It will inevitably be difficult to show a direct, financial Return on Investment for the development of some of the required improvement assets. For example, developing coherent, high-quality, unified, cross-functional business process models. I can jump through hoops to show that these will represent a dollar saving (indeed, I have done on several occasions). But the arguments for those financial benefits are tenuous at best. It is far better to accept that artefacts like these are foundational to the business. They pay off over and over again in terms of reduced process errors, identification of improvements, ease of training, reduced compliance risk, sharing of best practice knowledge within the business, ‘auditability’, links to measurement and metrics etc. etc. But it is not easy to show what this worth in Euros, Dimes and Pence.

Another angle on this relates to building commitment to improvements and ensuring improvement efforts are relevant and valuable. The other ‘disaster scenario’ is the centrally funded Process Excellence team that commits large expenditure to improvement activities that fail to be relevant and sensitive to local, functional, departmental and process needs. We want to avoid the situation in which functional and project managers are thinking “what is the lowest cost thing I can do to get these Process Excellence guys off of my back?” Don’t get me wrong – we do need Process Excellence centres of excellence with skills, knowledge and experience of how to do the improvement job. But they have to be locally relevant and accountable.

One effective method of achieving some of these things is to set a standard ‘Process Excellence tax’ on projects and functions – scaled by their budgets. The advantage of this ‘hypothecated’ tax is that it focusses the mind and creates ownership of the expenditure: “If I am spending money on this Process Excellence thing then I am going to make sure it does my project some good!”

In this way, project and functional mangers become real, paying customers for the Process Excellence function. It is then up to the Process Excellence function to justify expenditure on longer term, strategic, vision-lead improvements. One of the ways of making that argument is, of course, the Collins’ Pain-Time Graph: “These changes we are making will be a short term cost to you – but a long term benefit to the business.”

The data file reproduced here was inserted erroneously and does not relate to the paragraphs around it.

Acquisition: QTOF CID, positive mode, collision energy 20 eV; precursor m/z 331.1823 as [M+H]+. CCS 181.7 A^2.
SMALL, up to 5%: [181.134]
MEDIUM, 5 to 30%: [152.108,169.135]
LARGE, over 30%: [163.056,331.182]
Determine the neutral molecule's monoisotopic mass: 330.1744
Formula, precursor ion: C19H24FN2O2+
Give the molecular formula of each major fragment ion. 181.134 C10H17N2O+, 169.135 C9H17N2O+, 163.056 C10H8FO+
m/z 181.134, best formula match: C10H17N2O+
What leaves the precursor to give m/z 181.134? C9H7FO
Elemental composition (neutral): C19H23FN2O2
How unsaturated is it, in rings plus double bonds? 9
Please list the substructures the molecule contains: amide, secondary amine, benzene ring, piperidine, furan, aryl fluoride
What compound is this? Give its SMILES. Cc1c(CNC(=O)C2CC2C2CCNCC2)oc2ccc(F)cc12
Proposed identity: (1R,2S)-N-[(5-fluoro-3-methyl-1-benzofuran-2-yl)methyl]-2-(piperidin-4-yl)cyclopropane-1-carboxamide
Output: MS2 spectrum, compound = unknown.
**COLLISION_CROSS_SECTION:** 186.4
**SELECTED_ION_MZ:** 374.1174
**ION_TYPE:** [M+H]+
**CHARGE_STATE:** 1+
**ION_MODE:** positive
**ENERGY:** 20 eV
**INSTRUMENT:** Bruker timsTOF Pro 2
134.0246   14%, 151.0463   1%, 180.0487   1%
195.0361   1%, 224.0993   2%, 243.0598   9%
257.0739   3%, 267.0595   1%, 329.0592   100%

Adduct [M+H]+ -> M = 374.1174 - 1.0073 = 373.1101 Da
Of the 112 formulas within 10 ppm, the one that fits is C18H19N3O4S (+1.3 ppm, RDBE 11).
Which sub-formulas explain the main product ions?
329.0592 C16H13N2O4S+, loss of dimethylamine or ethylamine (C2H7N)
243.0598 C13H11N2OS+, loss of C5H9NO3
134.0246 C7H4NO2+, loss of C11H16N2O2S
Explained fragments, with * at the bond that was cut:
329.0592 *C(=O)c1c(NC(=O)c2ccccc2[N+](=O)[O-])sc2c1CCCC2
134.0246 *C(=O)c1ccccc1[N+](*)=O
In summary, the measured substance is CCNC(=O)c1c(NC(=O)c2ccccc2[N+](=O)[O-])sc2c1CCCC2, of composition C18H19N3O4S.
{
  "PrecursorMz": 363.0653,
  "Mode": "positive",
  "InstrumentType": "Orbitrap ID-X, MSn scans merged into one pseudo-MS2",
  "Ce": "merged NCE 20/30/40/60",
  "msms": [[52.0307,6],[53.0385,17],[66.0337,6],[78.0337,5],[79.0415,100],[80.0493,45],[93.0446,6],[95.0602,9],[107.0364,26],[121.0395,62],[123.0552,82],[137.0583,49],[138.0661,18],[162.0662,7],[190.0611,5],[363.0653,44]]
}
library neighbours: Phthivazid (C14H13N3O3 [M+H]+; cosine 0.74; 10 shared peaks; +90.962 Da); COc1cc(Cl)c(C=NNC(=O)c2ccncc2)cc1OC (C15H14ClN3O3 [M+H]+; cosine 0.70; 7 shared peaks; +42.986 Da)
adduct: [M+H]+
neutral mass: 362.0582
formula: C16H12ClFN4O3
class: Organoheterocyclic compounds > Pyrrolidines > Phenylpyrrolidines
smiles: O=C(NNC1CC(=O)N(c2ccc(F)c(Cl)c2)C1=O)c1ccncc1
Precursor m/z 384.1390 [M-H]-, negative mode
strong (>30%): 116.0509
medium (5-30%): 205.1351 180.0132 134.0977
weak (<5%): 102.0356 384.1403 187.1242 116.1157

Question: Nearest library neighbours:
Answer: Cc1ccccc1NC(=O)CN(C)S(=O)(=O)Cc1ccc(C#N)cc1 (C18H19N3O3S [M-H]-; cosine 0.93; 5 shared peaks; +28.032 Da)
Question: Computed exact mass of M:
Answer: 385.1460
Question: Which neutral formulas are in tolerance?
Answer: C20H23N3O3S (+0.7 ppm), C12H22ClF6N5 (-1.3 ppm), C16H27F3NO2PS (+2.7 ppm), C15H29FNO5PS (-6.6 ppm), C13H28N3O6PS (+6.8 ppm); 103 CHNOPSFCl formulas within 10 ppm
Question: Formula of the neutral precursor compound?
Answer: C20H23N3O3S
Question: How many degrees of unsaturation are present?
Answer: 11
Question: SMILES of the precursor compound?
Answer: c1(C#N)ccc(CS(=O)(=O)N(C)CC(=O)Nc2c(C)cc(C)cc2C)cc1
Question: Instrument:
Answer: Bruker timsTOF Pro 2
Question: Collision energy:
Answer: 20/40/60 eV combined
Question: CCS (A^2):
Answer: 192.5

Sometimes we just have to be more resilient to the short-term pain of rapid change.

A final thought is that sometimes we just have to be more resilient to the short-term pain of rapid change. We have to build resilience to the discomfort and muscle on through the pain barrier. It is here where an experienced change facilitator can really help build and maintain the moral of the troops. The experienced change leader can help people face up to some of the short-term pain of improvement change and give them a vision of a pain free (or at least, slightly less painful) tomorrow.

So, as they say in the advertisements: I am not a dentist, but I do recommend that you don’t ignore that nagging pain! We Process Excellence practitioners have a variety of excellent pain-killers at our disposal these days. If you are lucky – you won’t feel a thing. And even if it does hurt a bit – you know in your heart that sometimes you have go through some discomfort to make things better in the long-term.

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Rob Collins

Rob is a Principal Consultant for Donox Ltd. He holds a PhD in Software Engineering, Psychology and Training and an MBA from Henley Business School. He gained his Lean Six Sigma Black Belt whilst working as Process Authority for Lockheed Martin IS&S in the UK. As well as presenting courses and running workshops for Donox, Rob also teaches courses for Oxford University on their MSc in Software Engineering. His particular interest is 'coal-face' business process improvement - running workshops, documenting business processes, running improvement project and teaching Lean Six Sigma.